She’s a Pinkerton detective; he’s got more aliases
than can be found in Boot Hill.
Neither have a clue about love–Gunpowder Tea
After reading about Kate Warne, the first known female detective, the idea for my new book Gunpowder Tea popped into my head. I just knew I had to write about a heroine who was a Pinkerton detective.
Kate Warne worked for the Pinkerton National Detective agency from 1856 to her death in 1868. Since women were not allowed to join the police department until 1890, the firm’s founder Allan Pinkerton was well ahead of his time in hiring her. Originally, he thought she was applying for a secretary job, but she convinced him to hire her as a detective.
To a pickpocket the world is at his fingertips.–Gunpowder Tea
Quick to see the advantage of female detectives, he put her in charge of the Pinkerton Female Detective Bureau. Formed in 1860 the purpose of the female division was to ‘worm out secrets’ by means unavailable to male detectives. She also managed the Pinkerton Washington department during the war.
Little is known about Kate’s early life. She was supposedly a widow when Allan Pinkerton hired her, which may or may not be true. Her job was often to elicit sympathy and therefore confessions from the criminal element, and widowhood might have been part of her charade.
For a job that supposedly doesn’t pay,
crime has no lack of employees. –Gunpowder Tea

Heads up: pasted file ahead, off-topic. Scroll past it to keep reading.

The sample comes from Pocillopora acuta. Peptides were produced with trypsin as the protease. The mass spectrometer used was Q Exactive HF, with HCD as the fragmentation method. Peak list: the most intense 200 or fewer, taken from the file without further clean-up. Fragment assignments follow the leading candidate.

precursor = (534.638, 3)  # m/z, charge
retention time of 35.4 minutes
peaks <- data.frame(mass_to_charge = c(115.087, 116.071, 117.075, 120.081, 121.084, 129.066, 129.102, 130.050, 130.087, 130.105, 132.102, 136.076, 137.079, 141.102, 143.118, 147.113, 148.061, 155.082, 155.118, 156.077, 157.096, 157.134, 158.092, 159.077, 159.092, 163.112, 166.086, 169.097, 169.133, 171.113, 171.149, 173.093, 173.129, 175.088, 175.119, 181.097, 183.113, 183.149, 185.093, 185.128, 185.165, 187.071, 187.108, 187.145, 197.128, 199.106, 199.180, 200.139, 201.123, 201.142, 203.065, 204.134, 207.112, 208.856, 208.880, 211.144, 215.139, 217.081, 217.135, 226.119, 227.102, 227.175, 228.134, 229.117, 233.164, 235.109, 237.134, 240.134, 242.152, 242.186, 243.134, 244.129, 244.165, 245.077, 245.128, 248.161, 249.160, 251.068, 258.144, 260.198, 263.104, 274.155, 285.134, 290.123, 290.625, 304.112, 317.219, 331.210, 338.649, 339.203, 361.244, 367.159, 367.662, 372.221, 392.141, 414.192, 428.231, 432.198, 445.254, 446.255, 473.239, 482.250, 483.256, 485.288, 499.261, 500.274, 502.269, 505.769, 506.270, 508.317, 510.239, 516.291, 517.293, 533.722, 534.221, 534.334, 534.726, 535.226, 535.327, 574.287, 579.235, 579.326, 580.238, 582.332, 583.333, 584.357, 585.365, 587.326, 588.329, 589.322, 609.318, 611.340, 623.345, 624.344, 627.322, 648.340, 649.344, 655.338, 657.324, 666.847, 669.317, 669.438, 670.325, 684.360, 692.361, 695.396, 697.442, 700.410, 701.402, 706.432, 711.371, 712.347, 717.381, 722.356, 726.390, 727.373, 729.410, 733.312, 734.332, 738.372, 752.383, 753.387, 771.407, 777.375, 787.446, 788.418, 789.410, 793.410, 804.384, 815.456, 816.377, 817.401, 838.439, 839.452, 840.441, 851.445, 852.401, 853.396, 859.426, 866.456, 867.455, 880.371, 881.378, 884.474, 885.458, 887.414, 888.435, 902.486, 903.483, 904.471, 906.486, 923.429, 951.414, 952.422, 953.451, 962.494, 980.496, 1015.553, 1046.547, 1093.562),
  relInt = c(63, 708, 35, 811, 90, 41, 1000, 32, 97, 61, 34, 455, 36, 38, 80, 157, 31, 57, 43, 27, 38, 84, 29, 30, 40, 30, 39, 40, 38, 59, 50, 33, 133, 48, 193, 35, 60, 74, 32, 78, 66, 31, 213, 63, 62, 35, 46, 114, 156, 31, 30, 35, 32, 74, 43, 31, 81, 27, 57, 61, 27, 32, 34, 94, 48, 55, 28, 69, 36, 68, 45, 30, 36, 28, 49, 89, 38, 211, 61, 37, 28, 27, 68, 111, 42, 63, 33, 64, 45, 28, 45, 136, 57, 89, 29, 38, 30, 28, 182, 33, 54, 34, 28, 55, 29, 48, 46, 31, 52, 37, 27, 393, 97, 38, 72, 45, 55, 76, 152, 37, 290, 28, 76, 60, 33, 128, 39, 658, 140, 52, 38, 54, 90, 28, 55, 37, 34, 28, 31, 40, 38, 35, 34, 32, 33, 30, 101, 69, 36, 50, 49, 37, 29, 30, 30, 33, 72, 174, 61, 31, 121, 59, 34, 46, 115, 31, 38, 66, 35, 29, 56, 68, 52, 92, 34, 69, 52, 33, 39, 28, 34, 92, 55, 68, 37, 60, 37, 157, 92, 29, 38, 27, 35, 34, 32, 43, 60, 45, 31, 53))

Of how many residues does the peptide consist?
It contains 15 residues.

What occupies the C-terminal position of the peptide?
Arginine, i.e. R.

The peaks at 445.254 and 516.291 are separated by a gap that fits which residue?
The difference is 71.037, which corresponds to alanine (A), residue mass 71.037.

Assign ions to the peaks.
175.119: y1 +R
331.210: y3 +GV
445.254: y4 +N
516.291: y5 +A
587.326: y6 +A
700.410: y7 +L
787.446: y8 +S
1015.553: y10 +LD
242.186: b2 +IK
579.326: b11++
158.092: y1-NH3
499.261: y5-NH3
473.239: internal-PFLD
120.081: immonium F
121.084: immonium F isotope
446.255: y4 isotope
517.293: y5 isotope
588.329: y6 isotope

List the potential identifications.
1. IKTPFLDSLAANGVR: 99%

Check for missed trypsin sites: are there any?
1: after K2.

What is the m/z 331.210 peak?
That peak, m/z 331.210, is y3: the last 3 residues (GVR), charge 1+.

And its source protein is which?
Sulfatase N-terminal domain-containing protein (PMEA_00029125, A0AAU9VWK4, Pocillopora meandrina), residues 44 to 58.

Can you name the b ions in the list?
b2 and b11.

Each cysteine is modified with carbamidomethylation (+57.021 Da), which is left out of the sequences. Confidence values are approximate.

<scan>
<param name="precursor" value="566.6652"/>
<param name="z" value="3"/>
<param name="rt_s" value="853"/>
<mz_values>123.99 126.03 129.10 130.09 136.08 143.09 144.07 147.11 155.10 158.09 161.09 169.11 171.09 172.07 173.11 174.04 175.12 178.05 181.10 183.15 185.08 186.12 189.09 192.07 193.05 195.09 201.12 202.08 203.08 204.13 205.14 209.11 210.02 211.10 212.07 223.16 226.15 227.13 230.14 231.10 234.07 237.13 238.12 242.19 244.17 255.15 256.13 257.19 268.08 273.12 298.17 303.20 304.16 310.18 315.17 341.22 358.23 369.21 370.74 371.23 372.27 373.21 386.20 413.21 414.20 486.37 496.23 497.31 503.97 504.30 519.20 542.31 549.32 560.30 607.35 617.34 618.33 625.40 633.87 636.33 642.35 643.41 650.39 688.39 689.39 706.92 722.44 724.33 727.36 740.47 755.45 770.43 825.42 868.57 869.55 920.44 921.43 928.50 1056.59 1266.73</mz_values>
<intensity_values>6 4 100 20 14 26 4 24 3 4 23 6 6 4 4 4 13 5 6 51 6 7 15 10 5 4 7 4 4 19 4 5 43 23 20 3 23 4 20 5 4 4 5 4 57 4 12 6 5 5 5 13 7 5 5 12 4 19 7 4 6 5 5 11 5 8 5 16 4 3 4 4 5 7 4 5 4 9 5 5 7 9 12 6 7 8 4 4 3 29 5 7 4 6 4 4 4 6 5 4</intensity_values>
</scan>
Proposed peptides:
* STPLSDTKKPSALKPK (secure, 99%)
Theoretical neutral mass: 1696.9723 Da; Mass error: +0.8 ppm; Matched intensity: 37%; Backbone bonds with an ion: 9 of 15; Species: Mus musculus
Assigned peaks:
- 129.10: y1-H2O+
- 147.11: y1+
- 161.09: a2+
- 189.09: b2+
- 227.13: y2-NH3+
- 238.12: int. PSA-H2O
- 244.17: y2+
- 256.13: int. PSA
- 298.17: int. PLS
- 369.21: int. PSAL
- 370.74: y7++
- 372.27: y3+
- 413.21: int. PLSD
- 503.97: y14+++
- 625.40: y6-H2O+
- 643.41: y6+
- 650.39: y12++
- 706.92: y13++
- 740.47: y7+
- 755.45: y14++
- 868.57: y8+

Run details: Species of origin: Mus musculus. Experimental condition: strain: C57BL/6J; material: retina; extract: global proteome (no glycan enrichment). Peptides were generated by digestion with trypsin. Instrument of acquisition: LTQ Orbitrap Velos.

A master of disguise, Kate could change her accent as readily as she could change her appearance and her “Southern Belle” disguise helped save President-elect Abraham Lincoln’s life. After verifying a plot to assassinate him, Kate wrapped Lincoln in a shawl and passed him off as her invalid brother, thus assuring his safety as he traveled by train to Washington D.C. Kate never slept the whole time Lincoln was in her charge. This may or may not have been the inspiration behind the Pinkerton logo: We never sleep.
Suspicion ain’t proof unless you’re married.–Gunpowder Tea
Since the Great Chicago Fire of 1871 wiped out Pinkerton records little is known about those early days. What is known is that Kate caused trouble between Allen and his brother Robert. The two argued over Kate’s expenses, which Robert thought were excessive. He didn’t think it right for the company to pay for his brother’s “sordid affair.”
Stealing another man’s wife is a serious crime,
second only to horse rustlin’. –Gunpowder Tea
There’s no question that Allen cared deeply for Kate, but biographers are split on whether there was an actual affair. What’s not in question is Kate’s reputation as an excellent detective; her trailblazing efforts helped the Pinkerton Detective Agency rise to fame–and inspired me to write a book!